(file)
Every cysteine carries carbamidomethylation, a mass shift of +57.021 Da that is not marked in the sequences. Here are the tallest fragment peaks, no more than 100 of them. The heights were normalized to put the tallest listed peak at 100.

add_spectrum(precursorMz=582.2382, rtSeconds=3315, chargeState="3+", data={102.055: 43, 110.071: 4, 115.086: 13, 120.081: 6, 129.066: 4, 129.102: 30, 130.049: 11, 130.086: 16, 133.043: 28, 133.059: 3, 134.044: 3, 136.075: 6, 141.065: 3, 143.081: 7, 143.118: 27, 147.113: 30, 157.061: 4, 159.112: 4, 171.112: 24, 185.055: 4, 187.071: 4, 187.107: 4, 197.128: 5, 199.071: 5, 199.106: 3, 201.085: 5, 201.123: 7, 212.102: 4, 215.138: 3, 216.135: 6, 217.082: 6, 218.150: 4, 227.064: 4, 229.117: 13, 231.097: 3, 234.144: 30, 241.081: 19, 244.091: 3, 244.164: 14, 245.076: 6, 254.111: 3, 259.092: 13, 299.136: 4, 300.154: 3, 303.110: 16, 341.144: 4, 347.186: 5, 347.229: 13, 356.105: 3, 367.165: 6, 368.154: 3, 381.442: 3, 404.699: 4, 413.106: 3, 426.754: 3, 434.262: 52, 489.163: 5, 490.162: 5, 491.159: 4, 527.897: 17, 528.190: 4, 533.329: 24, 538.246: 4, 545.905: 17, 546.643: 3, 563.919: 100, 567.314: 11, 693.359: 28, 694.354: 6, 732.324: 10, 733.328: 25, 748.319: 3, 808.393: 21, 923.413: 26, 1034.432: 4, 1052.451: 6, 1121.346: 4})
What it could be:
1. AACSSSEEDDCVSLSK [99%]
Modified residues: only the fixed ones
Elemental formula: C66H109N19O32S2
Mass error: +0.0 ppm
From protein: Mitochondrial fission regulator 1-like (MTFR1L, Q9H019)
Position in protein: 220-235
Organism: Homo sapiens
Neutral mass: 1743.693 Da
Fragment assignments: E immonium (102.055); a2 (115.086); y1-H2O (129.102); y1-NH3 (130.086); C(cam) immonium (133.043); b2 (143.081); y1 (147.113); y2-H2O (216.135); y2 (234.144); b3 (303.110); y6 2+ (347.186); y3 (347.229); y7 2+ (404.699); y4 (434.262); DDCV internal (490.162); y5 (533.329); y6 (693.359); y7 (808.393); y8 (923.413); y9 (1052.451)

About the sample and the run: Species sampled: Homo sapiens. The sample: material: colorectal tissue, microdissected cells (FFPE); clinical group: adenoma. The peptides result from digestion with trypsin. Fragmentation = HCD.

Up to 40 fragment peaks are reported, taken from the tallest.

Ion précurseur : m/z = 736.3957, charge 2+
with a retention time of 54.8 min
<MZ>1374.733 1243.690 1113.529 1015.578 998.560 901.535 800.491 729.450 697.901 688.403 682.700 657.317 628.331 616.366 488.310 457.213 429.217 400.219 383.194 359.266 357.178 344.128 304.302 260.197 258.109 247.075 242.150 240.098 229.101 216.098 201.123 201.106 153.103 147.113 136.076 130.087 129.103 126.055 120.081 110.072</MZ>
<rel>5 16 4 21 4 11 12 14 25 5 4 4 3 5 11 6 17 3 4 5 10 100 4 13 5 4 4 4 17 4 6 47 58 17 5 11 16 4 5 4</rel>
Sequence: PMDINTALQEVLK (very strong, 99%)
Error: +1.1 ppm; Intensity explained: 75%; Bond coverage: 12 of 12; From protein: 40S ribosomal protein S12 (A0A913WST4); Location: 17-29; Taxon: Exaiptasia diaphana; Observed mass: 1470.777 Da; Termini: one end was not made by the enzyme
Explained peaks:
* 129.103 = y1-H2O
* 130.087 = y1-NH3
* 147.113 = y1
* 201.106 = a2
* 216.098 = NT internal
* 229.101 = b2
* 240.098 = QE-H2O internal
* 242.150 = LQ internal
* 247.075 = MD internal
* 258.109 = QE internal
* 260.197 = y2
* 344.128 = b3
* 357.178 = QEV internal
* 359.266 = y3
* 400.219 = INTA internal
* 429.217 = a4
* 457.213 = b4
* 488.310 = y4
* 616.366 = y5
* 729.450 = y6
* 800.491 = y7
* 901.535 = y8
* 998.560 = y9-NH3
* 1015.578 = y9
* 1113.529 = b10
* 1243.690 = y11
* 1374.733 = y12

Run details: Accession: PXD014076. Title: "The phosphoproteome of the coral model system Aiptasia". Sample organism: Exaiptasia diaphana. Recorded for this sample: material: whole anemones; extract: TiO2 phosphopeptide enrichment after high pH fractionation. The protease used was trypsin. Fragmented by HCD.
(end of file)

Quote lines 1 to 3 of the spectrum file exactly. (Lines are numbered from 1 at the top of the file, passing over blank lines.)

Every cysteine carries carbamidomethylation, a mass shift of +57.021 Da that is not marked in the sequences. Here are the tallest fragment peaks, no more than 100 of them. The heights were normalized to put the tallest listed peak at 100.

add_spectrum(precursorMz=582.2382, rtSeconds=3315, chargeState="3+", data={102.055: 43, 110.071: 4, 115.086: 13, 120.081: 6, 129.066: 4, 129.102: 30, 130.049: 11, 130.086: 16, 133.043: 28, 133.059: 3, 134.044: 3, 136.075: 6, 141.065: 3, 143.081: 7, 143.118: 27, 147.113: 30, 157.061: 4, 159.112: 4, 171.112: 24, 185.055: 4, 187.071: 4, 187.107: 4, 197.128: 5, 199.071: 5, 199.106: 3, 201.085: 5, 201.123: 7, 212.102: 4, 215.138: 3, 216.135: 6, 217.082: 6, 218.150: 4, 227.064: 4, 229.117: 13, 231.097: 3, 234.144: 30, 241.081: 19, 244.091: 3, 244.164: 14, 245.076: 6, 254.111: 3, 259.092: 13, 299.136: 4, 300.154: 3, 303.110: 16, 341.144: 4, 347.186: 5, 347.229: 13, 356.105: 3, 367.165: 6, 368.154: 3, 381.442: 3, 404.699: 4, 413.106: 3, 426.754: 3, 434.262: 52, 489.163: 5, 490.162: 5, 491.159: 4, 527.897: 17, 528.190: 4, 533.329: 24, 538.246: 4, 545.905: 17, 546.643: 3, 563.919: 100, 567.314: 11, 693.359: 28, 694.354: 6, 732.324: 10, 733.328: 25, 748.319: 3, 808.393: 21, 923.413: 26, 1034.432: 4, 1052.451: 6, 1121.346: 4})
What it could be: